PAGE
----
Parkinson’s disease is a progressive and degenerative nervous system disorder that affects the basal ganglia in the brain. The function of the basal ganglia is to balance and control the body movements. Hence, the symptoms of Parkinson’s disease are the combination of the slowness of movement, tremor, and loss of postural reflexes. Symptoms start slowly, sometimes beginning with a hardly noticeable tremor in just one hand.
In Parkinson’s disease, certain neurons in the brain gradually break down or die especially of the substantia nigra. The neurons die hence the release of dopamine decreases, which reduces the inhibitory effect on the cortex. This result in symptoms of this disease.
The exact cause is unknown. But studies have shown some facts;
- Age. The chances of Parkinson’s disease increases with the age.
- Sex. Men are more prominent to develop Parkinson’s disease than are women.
- Parkinson is less common in cigarette smokers.
- Exposure to toxins. Exposure to chemicals, herbicides and pesticides may increase your risk of Parkinson’s disease.
- Heredity. Having a relative in blood relation with Parkinson’s disease raises the chances that you’ll develop the disease. None the less, your risks are still small if only you have one or two relative in your family with Parkinson’s disease.
Parkinson’s disease symptoms
Parkinson’s disease symptoms and signs can be different for everyone.
In the early stages of Parkinson’s disease, you have maximum one or two symptoms so it is mostly unnoticed like expression less face, a lesser swing of arms when you walk. Parkinson’s disease symptoms worsen because illness progresses over time. It rarely affects both sides. The presentation is almost always unilateral.
Parkinson’s signs and symptoms may include:
- Tremors. Usually, tremor with starts in fingers or thumb with less movement of fingers. It may affect arms, legs, feet, jaw, and tongue. Tremors occur mainly when at rest especially when distracted. A tremor, or shaking, usually begins in a limb, often your hand or fingers. A pill-rolling tremor is seen which is the rub between thumb and forefinger back-and-forth.
- Expressionless face with indistinct speech.
- Flexed posture. Parkinson’s disease may make you become stooped.
- Gait. You walk with reduced arm swing, and your step becomes rapid and small, seems like the tendency to run called festination.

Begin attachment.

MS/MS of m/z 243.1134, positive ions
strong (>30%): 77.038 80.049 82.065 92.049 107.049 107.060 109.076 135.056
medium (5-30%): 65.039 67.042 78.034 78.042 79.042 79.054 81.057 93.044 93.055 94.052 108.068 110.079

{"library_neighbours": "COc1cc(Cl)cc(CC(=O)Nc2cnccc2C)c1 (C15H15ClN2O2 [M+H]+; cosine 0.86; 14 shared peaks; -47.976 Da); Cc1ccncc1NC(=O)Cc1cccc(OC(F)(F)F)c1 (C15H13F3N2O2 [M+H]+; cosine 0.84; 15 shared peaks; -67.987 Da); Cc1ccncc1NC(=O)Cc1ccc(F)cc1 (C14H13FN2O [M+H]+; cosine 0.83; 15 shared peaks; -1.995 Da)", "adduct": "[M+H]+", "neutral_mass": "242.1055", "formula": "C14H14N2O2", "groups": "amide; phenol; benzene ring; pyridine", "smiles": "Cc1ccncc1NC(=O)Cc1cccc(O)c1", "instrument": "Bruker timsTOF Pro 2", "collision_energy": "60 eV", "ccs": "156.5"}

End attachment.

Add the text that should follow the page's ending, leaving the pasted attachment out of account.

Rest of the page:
- Rigid muscles. Muscle stiffness may occur in any part of your body and that pains with the movement.
- Loss of automatic movements. You may have a diminished ability to execute unconscious movements, including blinking, smiling.
5 stages of Parkinson’s disease
Several staging systems for Parkinson’s disease exist depending upon the organization that treats and researches the disease. The Parkinson’s Foundation supports five stages:
- Stage 1. Symptoms are mild hence do not interfere with the person’s daily life much.
- Stage 2. Symptoms worsen and daily tasks become harder and take more time to finish.
- Stage 3 is considered mid-stage Parkinson’s disease. The balance is lost. The individual moves slowly. Symptoms impair daily activities, for example, eating, dressing, and brushing teeth.
- Stage 4. The patient needs support while walking and performing daily activities.
- Stage 5 is the most advanced stage of Parkinson’s disease. The individual is bedridden. He is unable to walk and will need full-time assistance with living. His full body almost shivers.
Parkinson’s disease is can be accompanied by these problems:
- Depression and emotional changes. You may experience depression, sometimes in the very early stages. Receiving treatment for depression can make it a lot easier to deal with the other challenges of Parkinson’s disease.
- Thinking difficulties. You may experience dementia and thinking difficulties in later stages of Parkinson’s disease.
- Other movement problems. As body movement is affected, You may develop problems with swallowing, chewing, constipation, inability to control urine.
- Sleep problems and sleep disorders. Individuals with Parkinson’s disease frequently have sleep problems, including waking up regularly during the night, waking up early or falling asleep during the day.
- Fatigue. Many people with Parkinson’s disease lose energy and experience fatigue, especially later in the day. The cause isn’t always known.
- Sexual dysfunction. Sexual desire decreases with the disease.
We are pleased to welcome a guest contributor, Dr. Shivani Aggarwal. Dr Aggarwal is a homeopathic physician. She writes on her own findings to spread the word about how people can improve the way they live through homeopathic medicine. Her blog can be found at http://homeopathyrecovery.com.